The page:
To accomplish this, Advanced EHF adds new higher data rate modes to the low data rate and medium data rate modes of Milstar II satellites. The higher data rate modes will provide data rates up to 8.2 million bits of data per second (Mbps) to future Advanced EHF Army terminals. That rate is more than 150 times faster than the 56 kilobit-per-second modems of today's personal computers. Each Advanced EHF satellite employs more than 50 communications channels via multiple, simultaneous downlinks. For global communications, the Advanced EHF system uses inter-satellite crosslinks, eliminating the need to route messages via terrestrial systems.

U.S. Air Force Fact Sheet
Advanced Extremely High Frequency (AEHF) System


The Advanced Extremely High Frequency (AEHF) System is a joint service satellite communications system that will provide survivable, global, secure, protected, and jam-resistant communications for high-priority military ground, sea and air assets. Advanced EHF will allow the National Security Council and Unified Combatant Commanders to control their tactical and strategic forces at all levels of conflict through general nuclear war and supports the attainment of information superiority.


The AEHF System is the follow-on to the Milstar system, augmenting and improving on the capabilities of Milstar, and expanding the MILSATCOM architecture. AEHF will provide connectivity across the spectrum of mission areas, including land, air and naval warfare; special operations; strategic nuclear operations; strategic defense; theater missile defense; and space operations and intelligence.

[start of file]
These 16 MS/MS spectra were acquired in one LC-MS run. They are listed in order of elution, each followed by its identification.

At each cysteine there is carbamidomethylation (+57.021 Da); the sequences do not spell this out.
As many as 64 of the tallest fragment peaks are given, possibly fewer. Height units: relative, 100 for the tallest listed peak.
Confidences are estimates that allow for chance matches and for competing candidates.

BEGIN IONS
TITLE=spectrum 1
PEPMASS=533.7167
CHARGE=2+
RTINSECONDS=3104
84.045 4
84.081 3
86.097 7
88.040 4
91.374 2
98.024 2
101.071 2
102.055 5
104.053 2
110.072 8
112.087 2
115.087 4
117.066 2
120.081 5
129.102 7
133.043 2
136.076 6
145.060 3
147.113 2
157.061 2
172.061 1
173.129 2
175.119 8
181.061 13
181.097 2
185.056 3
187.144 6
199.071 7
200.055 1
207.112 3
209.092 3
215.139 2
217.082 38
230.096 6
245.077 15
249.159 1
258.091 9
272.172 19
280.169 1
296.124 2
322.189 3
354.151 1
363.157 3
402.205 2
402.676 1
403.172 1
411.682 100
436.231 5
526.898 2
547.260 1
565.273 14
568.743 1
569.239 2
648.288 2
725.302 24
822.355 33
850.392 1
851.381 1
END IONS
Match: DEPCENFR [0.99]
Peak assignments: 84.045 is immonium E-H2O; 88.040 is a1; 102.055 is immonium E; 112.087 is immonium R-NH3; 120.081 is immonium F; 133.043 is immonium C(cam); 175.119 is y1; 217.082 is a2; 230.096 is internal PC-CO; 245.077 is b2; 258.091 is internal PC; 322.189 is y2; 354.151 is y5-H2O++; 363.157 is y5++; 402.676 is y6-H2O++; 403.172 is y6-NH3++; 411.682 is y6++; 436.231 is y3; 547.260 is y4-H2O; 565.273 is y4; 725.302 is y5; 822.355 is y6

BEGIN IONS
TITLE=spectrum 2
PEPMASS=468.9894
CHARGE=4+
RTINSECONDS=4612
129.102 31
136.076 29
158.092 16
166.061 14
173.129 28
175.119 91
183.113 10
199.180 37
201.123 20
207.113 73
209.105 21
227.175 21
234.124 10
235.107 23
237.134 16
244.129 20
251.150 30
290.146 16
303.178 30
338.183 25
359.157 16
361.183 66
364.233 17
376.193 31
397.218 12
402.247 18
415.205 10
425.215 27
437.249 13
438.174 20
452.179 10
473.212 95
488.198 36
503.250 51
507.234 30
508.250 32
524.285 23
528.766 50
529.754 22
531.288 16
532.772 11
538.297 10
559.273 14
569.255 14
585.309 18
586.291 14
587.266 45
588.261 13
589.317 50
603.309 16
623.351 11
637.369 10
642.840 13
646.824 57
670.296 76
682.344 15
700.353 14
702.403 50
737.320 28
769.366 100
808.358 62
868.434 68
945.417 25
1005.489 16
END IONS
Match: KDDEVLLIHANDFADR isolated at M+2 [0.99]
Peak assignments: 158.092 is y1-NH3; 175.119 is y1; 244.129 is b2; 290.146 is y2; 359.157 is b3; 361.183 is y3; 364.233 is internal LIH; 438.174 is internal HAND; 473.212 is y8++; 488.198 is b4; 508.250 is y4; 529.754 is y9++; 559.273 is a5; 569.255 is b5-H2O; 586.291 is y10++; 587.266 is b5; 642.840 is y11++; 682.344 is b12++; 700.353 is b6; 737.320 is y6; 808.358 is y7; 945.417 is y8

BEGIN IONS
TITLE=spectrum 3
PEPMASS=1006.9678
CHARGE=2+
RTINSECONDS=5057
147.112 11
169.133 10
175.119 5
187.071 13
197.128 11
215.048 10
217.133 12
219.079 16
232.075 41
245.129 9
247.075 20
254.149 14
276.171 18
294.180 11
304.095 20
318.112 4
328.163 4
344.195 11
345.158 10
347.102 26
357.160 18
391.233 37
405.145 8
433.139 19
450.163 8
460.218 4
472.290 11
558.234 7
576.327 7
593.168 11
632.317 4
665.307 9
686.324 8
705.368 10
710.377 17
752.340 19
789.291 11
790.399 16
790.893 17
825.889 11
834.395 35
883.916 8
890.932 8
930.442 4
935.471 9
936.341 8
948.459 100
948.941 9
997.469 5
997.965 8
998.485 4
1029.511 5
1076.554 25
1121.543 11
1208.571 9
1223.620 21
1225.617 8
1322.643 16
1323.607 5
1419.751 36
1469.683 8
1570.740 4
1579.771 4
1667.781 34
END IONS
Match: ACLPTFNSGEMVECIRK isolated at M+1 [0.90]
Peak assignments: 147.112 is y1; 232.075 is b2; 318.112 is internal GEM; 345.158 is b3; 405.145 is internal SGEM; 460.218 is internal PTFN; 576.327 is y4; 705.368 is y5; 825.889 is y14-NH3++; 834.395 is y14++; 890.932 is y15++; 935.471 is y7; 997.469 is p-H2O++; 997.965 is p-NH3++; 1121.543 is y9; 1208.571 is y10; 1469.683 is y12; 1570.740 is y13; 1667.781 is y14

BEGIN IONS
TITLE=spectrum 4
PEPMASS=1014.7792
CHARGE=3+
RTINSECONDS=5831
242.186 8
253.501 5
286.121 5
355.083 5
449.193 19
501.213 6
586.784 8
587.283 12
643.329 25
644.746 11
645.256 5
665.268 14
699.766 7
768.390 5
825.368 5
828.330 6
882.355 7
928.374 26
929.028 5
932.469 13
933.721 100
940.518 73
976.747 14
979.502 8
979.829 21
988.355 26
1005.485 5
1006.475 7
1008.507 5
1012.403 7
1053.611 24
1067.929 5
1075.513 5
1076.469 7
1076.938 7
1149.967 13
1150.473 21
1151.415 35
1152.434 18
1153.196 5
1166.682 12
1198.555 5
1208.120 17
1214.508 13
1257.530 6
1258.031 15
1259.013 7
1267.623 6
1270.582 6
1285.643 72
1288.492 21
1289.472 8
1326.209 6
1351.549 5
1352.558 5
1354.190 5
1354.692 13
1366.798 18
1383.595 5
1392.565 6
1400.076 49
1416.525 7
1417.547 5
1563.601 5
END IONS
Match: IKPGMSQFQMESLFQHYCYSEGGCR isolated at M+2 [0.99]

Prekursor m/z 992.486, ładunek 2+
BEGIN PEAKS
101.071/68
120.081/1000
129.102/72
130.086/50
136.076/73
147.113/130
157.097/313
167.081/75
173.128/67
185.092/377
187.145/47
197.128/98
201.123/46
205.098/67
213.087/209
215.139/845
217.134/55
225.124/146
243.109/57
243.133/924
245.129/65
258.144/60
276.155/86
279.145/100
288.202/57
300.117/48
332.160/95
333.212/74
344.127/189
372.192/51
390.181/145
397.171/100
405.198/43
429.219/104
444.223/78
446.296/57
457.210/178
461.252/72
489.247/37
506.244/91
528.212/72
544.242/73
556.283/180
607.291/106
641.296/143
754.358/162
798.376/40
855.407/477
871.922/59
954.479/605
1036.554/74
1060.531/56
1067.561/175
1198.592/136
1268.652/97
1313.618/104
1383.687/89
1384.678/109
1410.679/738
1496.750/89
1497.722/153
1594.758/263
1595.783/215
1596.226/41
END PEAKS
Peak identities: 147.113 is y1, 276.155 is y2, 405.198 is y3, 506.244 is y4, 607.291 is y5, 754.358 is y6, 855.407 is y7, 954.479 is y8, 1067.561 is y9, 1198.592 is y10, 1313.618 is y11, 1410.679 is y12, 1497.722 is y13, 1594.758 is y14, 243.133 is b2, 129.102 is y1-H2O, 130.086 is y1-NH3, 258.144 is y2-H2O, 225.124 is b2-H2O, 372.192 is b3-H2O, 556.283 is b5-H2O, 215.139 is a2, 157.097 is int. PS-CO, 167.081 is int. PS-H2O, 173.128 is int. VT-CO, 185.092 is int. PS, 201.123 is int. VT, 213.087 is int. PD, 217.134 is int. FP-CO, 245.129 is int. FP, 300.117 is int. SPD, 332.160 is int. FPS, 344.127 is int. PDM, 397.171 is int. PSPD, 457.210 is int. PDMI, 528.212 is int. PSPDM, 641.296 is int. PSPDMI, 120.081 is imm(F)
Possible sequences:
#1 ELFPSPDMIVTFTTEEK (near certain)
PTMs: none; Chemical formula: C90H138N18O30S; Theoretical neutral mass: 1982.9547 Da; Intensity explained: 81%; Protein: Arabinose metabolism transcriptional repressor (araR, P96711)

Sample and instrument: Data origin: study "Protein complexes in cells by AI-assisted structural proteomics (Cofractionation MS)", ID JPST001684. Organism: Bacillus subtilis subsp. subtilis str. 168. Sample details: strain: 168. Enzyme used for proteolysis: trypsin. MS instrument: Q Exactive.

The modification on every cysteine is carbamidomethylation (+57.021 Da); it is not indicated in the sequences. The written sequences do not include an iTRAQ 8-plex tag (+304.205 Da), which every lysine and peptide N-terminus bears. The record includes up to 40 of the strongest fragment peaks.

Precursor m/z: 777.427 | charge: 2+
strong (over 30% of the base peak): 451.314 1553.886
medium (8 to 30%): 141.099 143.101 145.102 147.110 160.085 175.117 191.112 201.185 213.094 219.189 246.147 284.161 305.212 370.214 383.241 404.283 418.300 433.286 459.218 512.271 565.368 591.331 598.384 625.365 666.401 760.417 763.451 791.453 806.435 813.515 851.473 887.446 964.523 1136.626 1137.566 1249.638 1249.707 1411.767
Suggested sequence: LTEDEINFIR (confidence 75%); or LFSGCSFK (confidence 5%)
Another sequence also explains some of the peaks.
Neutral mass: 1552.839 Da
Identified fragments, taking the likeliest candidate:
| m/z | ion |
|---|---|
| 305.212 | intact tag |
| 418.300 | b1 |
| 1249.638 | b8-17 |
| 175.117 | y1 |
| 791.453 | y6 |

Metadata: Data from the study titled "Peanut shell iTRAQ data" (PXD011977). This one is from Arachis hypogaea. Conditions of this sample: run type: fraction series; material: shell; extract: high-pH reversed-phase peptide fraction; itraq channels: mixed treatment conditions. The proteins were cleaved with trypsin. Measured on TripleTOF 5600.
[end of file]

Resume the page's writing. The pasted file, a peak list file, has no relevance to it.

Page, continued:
Part of the MCSW's Protected SATCOM Group, the system consists of four satellites in geosynchronous earth orbit (GEO) that provides 10 times the throughput of the 1990s-era Milstar satellites with a substantial increase in coverage for users. First launch in late 2010, AEHF will provide continuous 24-hour coverage between 65 degrees north and 65 degrees south latitude. The AEHF system is composed of three segments: space (the satellites), ground (mission control and associated communications links) and terminals (the users). The segments will provide communications in a specified set of data rates from 75 bps to approximately 8 Mbps. The space segment consists of a cross-linked constellation of three satellites. The mission control segment controls satellites on orbit, monitors satellite health and provides communications system planning and monitoring. This segment is highly survivable, with both fixed and mobile control stations. System uplinks and crosslinks will operate in the extremely high frequency (EHF) range and downlinks in the super high frequency (SHF) range. The terminal segment includes fixed and ground mobile terminals, ship and submarine terminals, and airborne terminals used by all of the Services and international partners (Canada, Netherlands and UK). MCSW is responsible for acquisition of the space and ground segments as well as the Air Force terminal segments. The Army and Navy will acquire their own terminals.

General Characteristics

Primary Function: Near-worldwide, secure, survivable satellite communications
Primary Contractor: Lockheed Martin Space Systems Company
Payload: Onboard signal processing, crossbanded EHF/SHF communications
Antennas: 2 SHF Downlink Phased Arrays, 2 Crosslinks, 2 Uplink/Downlink Nulling Antennas, 1 Uplink EHF Phased Array, 6 Uplink/Downlink Gimbaled Dish Antenna, 1 Each Uplink/downlink earth coverage horns
Capability: Data rates from 75 bps to approximately 8 Mbps